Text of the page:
A new scientific study concludes that changes in the Sun's output cannot be causing modern-day climate change.
It shows that for the last 20 years, the Sun's output has declined, yet temperatures on Earth have risen.
It also shows that modern temperatures are not determined by the Sun's effect on cosmic rays, as has been claimed.
Which leaves us in something of a quandry really, because how else are we to explain the solar system-wide warming that we have observed?
Global warming on Neptune’s moon Triton as well as Jupiter and Pluto, and now Mars has some scratching their heads over what could possibly be in common with the warming of all these planets.
Are we so powerful that our pollution is warming these other celestial bodies too? I doubt it.
Dr Lockwood initiated the study partially in response to the TV documentary The Great Global Warming Swindle, broadcast on Britain's Channel Four earlier this year, which featured the cosmic ray hypothesis.
"All the graphs they showed stopped in about 1980, and I knew why, because things diverged after that," he told the BBC News website.
"You can't just ignore bits of data that you don't like," he said.
Oh, I quite agree, Dr Lockwood. So would you mind telling us why the IPCC did not bother to include the Briffa data showing that the divergence of tree rings (one of the IPCC's crucial proxies in divining past temperatures) from the known recent temperature record? Or the appalling inaccuracies inherent in the measurement and placement of current temperature monitoring stations?
[The IPCC] was criticised in some quarters for not taking into account the cosmic ray hypothesis, developed among others by Henrik Svensmark and Eigil Friis-Christensen of the Danish National Space Center.
Their theory holds that cosmic rays help clouds to form by providing tiny particles around which water vapour can condense. Overall, clouds cool the Earth.
During periods of active solar activity, cosmic rays are partially blocked by the Sun's more intense magnetic field. Cloud formation diminishes, and the Earth warms.
Mike Lockwood's analysis appears to have put a large, probably fatal nail in this intriguing and elegant hypothesis.
But the problem is, you see, that their's was but one hypothesis. They maintained that increased cloud formation reduced heating of the earth by reflecting radiation back into space. But there is another theory.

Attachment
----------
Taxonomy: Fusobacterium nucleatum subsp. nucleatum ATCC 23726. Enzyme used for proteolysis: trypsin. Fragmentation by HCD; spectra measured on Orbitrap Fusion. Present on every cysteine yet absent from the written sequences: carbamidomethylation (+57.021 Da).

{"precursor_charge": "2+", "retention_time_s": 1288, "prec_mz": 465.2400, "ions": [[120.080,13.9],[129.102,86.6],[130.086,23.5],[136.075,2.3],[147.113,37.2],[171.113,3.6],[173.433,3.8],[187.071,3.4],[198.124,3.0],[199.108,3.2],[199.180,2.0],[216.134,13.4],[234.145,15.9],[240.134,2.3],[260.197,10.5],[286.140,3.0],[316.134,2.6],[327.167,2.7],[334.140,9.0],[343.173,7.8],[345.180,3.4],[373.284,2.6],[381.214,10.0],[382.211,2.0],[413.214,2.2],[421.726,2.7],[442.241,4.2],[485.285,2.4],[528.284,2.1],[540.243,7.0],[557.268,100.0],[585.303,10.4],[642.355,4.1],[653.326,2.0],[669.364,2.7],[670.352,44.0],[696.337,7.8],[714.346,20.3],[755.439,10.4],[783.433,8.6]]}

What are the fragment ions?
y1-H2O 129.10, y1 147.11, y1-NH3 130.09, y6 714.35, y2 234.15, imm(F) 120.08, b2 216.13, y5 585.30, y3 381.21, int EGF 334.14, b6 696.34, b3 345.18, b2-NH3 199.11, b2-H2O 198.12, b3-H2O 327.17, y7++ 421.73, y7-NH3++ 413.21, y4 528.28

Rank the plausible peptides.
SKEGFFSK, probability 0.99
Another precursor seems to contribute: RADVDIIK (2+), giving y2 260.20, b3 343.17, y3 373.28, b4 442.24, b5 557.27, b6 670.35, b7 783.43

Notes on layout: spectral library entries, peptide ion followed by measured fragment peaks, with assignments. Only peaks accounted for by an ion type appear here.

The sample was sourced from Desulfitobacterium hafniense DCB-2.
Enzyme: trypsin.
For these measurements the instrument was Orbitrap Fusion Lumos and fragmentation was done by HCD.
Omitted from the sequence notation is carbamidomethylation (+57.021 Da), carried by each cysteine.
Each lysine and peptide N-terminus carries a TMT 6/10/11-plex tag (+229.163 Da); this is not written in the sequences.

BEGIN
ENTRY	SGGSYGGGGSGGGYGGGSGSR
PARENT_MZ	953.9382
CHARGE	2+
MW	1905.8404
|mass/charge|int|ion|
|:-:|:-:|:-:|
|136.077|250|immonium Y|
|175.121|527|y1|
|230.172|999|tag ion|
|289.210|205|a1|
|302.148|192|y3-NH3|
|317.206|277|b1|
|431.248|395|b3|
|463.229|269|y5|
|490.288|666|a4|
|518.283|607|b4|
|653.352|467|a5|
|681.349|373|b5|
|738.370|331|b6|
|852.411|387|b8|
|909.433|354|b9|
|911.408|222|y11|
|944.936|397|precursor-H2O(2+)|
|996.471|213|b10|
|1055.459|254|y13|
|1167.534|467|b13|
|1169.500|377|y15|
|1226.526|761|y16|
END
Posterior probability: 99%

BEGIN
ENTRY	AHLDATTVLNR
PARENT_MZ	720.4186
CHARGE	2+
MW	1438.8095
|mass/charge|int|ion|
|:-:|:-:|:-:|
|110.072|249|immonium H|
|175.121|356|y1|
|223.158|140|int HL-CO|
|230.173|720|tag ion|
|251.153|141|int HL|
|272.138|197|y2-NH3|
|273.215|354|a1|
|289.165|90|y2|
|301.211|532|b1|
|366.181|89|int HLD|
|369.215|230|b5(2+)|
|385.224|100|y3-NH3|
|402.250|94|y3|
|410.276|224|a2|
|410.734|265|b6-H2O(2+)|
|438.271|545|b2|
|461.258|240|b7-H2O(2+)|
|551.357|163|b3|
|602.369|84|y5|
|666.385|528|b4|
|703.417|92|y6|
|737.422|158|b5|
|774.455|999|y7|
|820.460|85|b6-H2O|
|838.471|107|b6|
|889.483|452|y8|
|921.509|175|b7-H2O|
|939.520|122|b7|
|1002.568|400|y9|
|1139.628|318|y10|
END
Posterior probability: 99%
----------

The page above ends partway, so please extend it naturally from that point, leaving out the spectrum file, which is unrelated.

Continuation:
What Dr Lockwood is saying is that, since the mid-1980s, solar output has declined and we would then expect to see more clouds forming and thus the temperature of the planet should fall as the sun's radiation is reflected back into space. However, what we have seen is rising temperatures, combined with a declining solar output.
But, what is clouds did not work in the way that Henrik Svensmark and Eigil Friis-Christensen say that they do, i.e. they do not cause cooling?
It is generally accepted that water vapour in the air, not least in the form of clouds, is responsible for by far the largest part of the so-called Greenhouse effect. If you think about it logically, this seems obvious—think of a muggy day: it is always cloudy. Equally, a cloudless night leads to very low temperatures.
The simple conclusion? Yes, the Greenhouse effect that clouds have is far greater than any reflective properties. So, actually, with reduced solar output we should see more cloud formation and rising temperatures. Which is, of course, precisely what this report has shown to be happening.
The Englishman has some more on this and links to the relevent papers.
Strangely it seems very easy to find graphs on line which claim to show the continued influence of cosmic rays on climate—for example Cosmic Rays and Climate Change, though I'm sure they haven't ignored this data. After much searching, as the BBC doesn't seem to believe in linking to the real research, here is their paper [PDF]. Fighting talk - and there seems to be counter arguments in place already, but I look forward to a detailed response.
"This should settle the debate," says Mike Lockwood: indeed it does, Mike; indeed it does.
The sun is causing the lion's share of global warming.